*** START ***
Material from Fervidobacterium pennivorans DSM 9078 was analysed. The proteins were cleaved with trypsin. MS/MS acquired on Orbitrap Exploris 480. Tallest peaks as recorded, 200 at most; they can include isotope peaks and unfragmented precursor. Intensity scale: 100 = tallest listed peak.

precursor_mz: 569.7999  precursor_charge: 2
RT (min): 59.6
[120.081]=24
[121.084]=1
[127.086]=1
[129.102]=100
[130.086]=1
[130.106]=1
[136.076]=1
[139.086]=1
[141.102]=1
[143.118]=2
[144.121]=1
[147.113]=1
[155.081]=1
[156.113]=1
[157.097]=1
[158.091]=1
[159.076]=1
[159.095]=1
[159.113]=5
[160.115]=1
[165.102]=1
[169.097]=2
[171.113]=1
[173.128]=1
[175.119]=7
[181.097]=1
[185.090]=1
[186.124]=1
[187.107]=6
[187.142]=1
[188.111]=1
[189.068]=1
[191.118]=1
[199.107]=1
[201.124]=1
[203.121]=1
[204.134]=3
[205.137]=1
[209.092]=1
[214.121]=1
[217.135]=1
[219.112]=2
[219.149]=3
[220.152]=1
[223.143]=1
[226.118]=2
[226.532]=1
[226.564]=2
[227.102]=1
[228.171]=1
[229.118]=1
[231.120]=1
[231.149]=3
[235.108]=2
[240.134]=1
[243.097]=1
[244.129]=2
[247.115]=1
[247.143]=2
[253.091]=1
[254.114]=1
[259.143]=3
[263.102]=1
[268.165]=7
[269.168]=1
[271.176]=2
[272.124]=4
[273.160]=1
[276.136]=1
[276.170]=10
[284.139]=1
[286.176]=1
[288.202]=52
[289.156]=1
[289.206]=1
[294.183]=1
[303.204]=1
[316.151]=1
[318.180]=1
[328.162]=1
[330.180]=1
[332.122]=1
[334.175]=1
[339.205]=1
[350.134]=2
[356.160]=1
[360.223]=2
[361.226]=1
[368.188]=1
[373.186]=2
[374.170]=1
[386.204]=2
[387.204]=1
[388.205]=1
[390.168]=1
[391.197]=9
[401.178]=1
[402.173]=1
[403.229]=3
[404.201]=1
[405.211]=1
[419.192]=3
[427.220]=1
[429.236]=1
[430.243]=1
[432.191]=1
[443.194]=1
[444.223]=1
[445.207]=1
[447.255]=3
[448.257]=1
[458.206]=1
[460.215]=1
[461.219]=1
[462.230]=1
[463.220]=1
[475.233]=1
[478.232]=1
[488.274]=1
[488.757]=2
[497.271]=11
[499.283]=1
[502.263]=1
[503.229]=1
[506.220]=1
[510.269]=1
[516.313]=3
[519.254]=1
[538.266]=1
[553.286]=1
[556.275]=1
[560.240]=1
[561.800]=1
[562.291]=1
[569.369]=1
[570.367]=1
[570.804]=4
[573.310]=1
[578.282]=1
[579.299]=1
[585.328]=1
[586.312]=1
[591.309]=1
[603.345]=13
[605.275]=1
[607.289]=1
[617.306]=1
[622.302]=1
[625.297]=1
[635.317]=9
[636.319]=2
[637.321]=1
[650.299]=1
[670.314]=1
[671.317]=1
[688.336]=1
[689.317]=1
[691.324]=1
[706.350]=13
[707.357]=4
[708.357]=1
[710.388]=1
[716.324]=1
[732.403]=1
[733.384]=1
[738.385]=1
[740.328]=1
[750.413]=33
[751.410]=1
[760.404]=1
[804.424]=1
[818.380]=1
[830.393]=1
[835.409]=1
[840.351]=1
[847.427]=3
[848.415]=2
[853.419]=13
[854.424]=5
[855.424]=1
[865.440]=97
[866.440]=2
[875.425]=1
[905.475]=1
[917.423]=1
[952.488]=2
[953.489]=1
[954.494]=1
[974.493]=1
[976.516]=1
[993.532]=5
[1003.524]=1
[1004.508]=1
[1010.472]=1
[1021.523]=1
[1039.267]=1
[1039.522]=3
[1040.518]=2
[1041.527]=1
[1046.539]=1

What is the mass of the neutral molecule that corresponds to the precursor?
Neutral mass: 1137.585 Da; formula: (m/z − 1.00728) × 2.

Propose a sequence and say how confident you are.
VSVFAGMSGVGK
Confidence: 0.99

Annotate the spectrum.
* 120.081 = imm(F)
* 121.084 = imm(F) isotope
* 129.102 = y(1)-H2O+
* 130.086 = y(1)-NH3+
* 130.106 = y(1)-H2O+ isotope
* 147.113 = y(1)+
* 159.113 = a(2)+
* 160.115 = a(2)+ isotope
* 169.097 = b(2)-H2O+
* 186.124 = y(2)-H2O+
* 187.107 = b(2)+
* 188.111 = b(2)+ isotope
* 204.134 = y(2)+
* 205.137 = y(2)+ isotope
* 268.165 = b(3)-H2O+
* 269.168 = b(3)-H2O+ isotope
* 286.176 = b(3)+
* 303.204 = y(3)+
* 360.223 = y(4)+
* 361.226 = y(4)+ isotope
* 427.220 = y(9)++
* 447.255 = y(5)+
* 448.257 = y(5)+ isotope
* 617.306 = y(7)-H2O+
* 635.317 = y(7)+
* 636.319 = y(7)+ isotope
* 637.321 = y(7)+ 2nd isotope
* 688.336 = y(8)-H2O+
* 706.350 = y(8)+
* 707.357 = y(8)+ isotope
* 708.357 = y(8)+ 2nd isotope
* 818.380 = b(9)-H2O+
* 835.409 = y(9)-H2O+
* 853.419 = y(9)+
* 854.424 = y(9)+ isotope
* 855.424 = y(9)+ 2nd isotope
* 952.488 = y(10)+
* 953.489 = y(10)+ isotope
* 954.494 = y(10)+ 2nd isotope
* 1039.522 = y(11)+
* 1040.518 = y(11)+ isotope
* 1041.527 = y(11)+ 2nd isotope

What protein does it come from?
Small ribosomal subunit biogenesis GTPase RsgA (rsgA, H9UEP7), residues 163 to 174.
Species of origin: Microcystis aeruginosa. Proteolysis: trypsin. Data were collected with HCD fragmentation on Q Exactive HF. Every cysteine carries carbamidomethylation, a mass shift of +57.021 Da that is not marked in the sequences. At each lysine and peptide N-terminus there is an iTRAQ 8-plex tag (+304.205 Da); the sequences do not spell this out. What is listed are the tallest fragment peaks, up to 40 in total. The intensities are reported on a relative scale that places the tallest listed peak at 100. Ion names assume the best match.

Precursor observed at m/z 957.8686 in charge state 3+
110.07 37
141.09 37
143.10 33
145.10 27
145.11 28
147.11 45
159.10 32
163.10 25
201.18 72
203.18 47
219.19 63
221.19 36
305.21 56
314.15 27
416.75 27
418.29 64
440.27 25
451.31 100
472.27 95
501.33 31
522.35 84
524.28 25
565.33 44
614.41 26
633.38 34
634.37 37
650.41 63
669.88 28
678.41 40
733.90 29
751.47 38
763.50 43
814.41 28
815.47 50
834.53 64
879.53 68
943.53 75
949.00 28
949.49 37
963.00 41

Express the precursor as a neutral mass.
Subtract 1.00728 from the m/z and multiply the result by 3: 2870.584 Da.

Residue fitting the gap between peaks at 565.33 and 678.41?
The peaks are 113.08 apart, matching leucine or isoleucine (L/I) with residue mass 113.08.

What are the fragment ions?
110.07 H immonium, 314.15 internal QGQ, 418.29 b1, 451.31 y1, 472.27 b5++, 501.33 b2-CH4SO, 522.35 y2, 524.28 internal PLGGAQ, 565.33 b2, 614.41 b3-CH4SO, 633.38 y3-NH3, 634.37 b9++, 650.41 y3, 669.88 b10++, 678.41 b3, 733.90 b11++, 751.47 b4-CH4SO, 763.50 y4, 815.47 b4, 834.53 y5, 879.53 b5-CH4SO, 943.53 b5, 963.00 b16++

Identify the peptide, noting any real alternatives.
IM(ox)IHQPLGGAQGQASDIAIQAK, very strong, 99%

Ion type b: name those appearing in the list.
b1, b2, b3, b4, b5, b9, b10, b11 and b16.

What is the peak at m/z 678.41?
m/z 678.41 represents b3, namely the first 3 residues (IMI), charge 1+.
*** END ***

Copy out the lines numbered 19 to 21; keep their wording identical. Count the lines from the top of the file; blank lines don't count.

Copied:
[158.091]=1
[159.076]=1
[159.095]=1